Sourcing strategies of U.S. service companies: A modified transaction-cost analysis

Janet Y. Murray*, Masaaki Kotabe

*Corresponding author for this work

Research output: Contribution to journalArticlepeer-review

208 Citations (Scopus)


Global procurement of services has been receiving an increasing amount of managerial attention in recent years. Service firms seem to have begun sourcing part of their service activities from abroad in much the same way as manufacturing firms have sourced components and finished goods in the past 30 years. However, little is known about the nature of service sourcing strategy. In this study, we employ a modified transaction-cost analysis to examine empirically the locational (domestic vs. global sourcing) and the ownership (internal vs. external sourcing) aspects of service sourcing strategy. In addition, performance implications on both the locational and ownership aspects of service sourcing are investigated. The results show that, similar to components and finished goods procurement, supplementary services are sourced globally, either internally or externally. Furthermore, the relationship between asset specificity and internal sourcing of supplementary services is moderated by the level of inseparability and transaction frequency. Finally, internal sourcing and foreign sourcing of supplementary services are negatively related to a service's market performance.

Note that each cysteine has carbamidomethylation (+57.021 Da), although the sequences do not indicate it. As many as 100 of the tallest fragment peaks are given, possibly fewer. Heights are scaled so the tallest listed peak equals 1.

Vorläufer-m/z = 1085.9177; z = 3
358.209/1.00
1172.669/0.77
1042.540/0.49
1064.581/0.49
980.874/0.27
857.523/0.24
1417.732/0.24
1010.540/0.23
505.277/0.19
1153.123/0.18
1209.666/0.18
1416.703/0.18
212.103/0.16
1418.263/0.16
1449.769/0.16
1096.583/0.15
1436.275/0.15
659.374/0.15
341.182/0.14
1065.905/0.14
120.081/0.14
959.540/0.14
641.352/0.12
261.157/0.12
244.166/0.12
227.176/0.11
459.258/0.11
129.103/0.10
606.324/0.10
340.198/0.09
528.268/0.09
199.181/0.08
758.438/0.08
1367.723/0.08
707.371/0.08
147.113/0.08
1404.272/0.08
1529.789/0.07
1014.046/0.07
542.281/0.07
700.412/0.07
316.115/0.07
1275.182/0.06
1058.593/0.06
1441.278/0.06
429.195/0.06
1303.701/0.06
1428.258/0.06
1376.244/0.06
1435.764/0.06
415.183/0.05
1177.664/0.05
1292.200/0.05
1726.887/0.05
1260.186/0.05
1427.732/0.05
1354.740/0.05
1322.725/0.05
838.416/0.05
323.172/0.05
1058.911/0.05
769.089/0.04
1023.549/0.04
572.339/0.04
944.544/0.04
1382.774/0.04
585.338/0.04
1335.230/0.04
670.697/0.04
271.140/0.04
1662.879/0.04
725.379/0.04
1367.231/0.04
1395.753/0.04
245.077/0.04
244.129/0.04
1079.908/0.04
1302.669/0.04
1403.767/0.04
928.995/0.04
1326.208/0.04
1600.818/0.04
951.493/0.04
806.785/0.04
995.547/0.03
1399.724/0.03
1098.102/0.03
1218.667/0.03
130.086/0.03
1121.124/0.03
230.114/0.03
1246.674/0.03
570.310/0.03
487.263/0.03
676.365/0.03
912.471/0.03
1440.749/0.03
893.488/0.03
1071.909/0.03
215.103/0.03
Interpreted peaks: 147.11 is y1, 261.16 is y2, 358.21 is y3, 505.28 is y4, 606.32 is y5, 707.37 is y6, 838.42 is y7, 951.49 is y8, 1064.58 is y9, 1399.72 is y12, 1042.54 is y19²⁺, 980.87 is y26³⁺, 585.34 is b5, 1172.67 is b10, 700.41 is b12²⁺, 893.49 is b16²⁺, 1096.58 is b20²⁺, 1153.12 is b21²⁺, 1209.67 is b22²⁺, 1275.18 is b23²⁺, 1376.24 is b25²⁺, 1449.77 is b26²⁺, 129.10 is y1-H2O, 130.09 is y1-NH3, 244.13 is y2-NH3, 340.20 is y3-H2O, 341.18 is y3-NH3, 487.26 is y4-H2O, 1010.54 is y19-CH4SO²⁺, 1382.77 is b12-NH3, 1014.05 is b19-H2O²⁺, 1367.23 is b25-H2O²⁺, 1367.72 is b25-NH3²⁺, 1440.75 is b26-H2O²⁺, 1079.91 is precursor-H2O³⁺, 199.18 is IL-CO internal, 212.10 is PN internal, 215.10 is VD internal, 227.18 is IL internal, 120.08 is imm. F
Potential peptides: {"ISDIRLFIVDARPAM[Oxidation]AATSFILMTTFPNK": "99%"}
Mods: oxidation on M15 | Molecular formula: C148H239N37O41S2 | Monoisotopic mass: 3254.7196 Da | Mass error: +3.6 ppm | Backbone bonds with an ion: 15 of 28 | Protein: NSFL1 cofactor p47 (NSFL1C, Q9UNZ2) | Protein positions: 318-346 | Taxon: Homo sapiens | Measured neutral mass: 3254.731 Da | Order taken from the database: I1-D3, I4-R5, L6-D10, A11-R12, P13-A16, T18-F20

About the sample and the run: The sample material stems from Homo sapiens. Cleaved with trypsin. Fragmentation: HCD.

Original languageEnglish
Pages (from-to)791-809
Number of pages19
JournalStrategic Management Journal
Issue number9
Publication statusPublished - 1999 Sept
Externally publishedYes


  • Global sourcing
  • Market performance
  • Services
  • Transaction-cost analysis

ASJC Scopus subject areas

  • Business and International Management
  • Strategy and Management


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